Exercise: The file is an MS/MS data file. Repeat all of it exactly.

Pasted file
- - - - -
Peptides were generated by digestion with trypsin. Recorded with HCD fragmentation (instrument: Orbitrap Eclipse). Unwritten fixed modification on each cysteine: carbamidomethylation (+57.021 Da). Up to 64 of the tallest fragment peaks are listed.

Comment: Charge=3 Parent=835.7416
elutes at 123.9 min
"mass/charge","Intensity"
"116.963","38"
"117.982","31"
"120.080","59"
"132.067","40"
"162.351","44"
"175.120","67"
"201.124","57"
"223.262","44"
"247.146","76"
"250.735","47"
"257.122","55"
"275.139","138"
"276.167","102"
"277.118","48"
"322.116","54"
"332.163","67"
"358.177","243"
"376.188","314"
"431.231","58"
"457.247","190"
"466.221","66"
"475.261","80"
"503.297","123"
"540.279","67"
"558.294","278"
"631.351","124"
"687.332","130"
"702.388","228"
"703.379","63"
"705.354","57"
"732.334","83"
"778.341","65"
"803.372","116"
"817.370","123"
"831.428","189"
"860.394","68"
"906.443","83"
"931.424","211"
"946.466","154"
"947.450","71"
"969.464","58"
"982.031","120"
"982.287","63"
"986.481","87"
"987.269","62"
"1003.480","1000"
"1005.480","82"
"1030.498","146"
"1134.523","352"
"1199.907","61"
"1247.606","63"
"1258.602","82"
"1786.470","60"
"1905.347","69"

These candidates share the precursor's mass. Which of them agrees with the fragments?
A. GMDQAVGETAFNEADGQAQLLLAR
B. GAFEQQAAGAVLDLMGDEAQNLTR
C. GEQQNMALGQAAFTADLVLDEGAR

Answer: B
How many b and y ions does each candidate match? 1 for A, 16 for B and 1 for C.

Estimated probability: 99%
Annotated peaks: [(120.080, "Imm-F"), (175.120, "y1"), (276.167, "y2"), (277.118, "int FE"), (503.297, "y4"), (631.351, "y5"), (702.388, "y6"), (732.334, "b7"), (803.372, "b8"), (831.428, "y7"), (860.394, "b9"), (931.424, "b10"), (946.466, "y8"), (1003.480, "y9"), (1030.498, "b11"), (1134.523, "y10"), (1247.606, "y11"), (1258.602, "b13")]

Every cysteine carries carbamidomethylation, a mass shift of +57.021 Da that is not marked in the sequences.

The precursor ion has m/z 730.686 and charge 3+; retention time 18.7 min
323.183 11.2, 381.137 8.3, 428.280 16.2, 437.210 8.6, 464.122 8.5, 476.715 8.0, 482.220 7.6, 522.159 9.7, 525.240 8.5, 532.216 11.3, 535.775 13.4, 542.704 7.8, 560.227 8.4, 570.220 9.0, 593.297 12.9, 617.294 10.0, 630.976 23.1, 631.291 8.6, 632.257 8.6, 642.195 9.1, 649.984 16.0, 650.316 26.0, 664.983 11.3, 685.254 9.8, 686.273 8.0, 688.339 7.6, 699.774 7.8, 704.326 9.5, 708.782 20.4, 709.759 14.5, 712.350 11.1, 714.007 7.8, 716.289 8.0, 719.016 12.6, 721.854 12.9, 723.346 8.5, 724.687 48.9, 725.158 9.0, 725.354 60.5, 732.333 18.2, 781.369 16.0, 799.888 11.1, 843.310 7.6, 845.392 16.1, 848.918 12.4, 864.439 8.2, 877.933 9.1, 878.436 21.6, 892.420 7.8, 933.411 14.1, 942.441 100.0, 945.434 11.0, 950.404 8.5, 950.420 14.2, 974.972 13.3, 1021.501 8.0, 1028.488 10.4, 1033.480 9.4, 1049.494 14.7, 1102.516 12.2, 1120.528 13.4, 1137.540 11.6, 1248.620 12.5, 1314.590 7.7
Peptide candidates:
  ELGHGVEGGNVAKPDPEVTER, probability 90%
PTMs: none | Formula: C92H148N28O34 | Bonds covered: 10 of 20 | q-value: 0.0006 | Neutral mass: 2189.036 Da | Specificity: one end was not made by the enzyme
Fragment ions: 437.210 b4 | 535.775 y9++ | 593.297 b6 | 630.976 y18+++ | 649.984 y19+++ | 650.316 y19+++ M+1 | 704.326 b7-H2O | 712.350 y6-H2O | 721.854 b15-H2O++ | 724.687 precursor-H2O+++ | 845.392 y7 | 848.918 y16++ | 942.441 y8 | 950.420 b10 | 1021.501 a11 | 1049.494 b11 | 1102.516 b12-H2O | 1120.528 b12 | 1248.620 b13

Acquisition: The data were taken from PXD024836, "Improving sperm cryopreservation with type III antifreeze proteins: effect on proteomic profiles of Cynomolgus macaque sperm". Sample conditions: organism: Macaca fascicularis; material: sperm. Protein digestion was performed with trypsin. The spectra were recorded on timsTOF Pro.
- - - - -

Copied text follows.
Peptides were generated by digestion with trypsin. Recorded with HCD fragmentation (instrument: Orbitrap Eclipse). Unwritten fixed modification on each cysteine: carbamidomethylation (+57.021 Da). Up to 64 of the tallest fragment peaks are listed.

Comment: Charge=3 Parent=835.7416
elutes at 123.9 min
"mass/charge","Intensity"
"116.963","38"
"117.982","31"
"120.080","59"
"132.067","40"
"162.351","44"
"175.120","67"
"201.124","57"
"223.262","44"
"247.146","76"
"250.735","47"
"257.122","55"
"275.139","138"
"276.167","102"
"277.118","48"
"322.116","54"
"332.163","67"
"358.177","243"
"376.188","314"
"431.231","58"
"457.247","190"
"466.221","66"
"475.261","80"
"503.297","123"
"540.279","67"
"558.294","278"
"631.351","124"
"687.332","130"
"702.388","228"
"703.379","63"
"705.354","57"
"732.334","83"
"778.341","65"
"803.372","116"
"817.370","123"
"831.428","189"
"860.394","68"
"906.443","83"
"931.424","211"
"946.466","154"
"947.450","71"
"969.464","58"
"982.031","120"
"982.287","63"
"986.481","87"
"987.269","62"
"1003.480","1000"
"1005.480","82"
"1030.498","146"
"1134.523","352"
"1199.907","61"
"1247.606","63"
"1258.602","82"
"1786.470","60"
"1905.347","69"

These candidates share the precursor's mass. Which of them agrees with the fragments?
A. GMDQAVGETAFNEADGQAQLLLAR
B. GAFEQQAAGAVLDLMGDEAQNLTR
C. GEQQNMALGQAAFTADLVLDEGAR

Answer: B
How many b and y ions does each candidate match? 1 for A, 16 for B and 1 for C.

Estimated probability: 99%
Annotated peaks: [(120.080, "Imm-F"), (175.120, "y1"), (276.167, "y2"), (277.118, "int FE"), (503.297, "y4"), (631.351, "y5"), (702.388, "y6"), (732.334, "b7"), (803.372, "b8"), (831.428, "y7"), (860.394, "b9"), (931.424, "b10"), (946.466, "y8"), (1003.480, "y9"), (1030.498, "b11"), (1134.523, "y10"), (1247.606, "y11"), (1258.602, "b13")]

Every cysteine carries carbamidomethylation, a mass shift of +57.021 Da that is not marked in the sequences.

The precursor ion has m/z 730.686 and charge 3+; retention time 18.7 min
323.183 11.2, 381.137 8.3, 428.280 16.2, 437.210 8.6, 464.122 8.5, 476.715 8.0, 482.220 7.6, 522.159 9.7, 525.240 8.5, 532.216 11.3, 535.775 13.4, 542.704 7.8, 560.227 8.4, 570.220 9.0, 593.297 12.9, 617.294 10.0, 630.976 23.1, 631.291 8.6, 632.257 8.6, 642.195 9.1, 649.984 16.0, 650.316 26.0, 664.983 11.3, 685.254 9.8, 686.273 8.0, 688.339 7.6, 699.774 7.8, 704.326 9.5, 708.782 20.4, 709.759 14.5, 712.350 11.1, 714.007 7.8, 716.289 8.0, 719.016 12.6, 721.854 12.9, 723.346 8.5, 724.687 48.9, 725.158 9.0, 725.354 60.5, 732.333 18.2, 781.369 16.0, 799.888 11.1, 843.310 7.6, 845.392 16.1, 848.918 12.4, 864.439 8.2, 877.933 9.1, 878.436 21.6, 892.420 7.8, 933.411 14.1, 942.441 100.0, 945.434 11.0, 950.404 8.5, 950.420 14.2, 974.972 13.3, 1021.501 8.0, 1028.488 10.4, 1033.480 9.4, 1049.494 14.7, 1102.516 12.2, 1120.528 13.4, 1137.540 11.6, 1248.620 12.5, 1314.590 7.7
Peptide candidates:
  ELGHGVEGGNVAKPDPEVTER, probability 90%
PTMs: none | Formula: C92H148N28O34 | Bonds covered: 10 of 20 | q-value: 0.0006 | Neutral mass: 2189.036 Da | Specificity: one end was not made by the enzyme
Fragment ions: 437.210 b4 | 535.775 y9++ | 593.297 b6 | 630.976 y18+++ | 649.984 y19+++ | 650.316 y19+++ M+1 | 704.326 b7-H2O | 712.350 y6-H2O | 721.854 b15-H2O++ | 724.687 precursor-H2O+++ | 845.392 y7 | 848.918 y16++ | 942.441 y8 | 950.420 b10 | 1021.501 a11 | 1049.494 b11 | 1102.516 b12-H2O | 1120.528 b12 | 1248.620 b13

Acquisition: The data were taken from PXD024836, "Improving sperm cryopreservation with type III antifreeze proteins: effect on proteomic profiles of Cynomolgus macaque sperm". Sample conditions: organism: Macaca fascicularis; material: sperm. Protein digestion was performed with trypsin. The spectra were recorded on timsTOF Pro.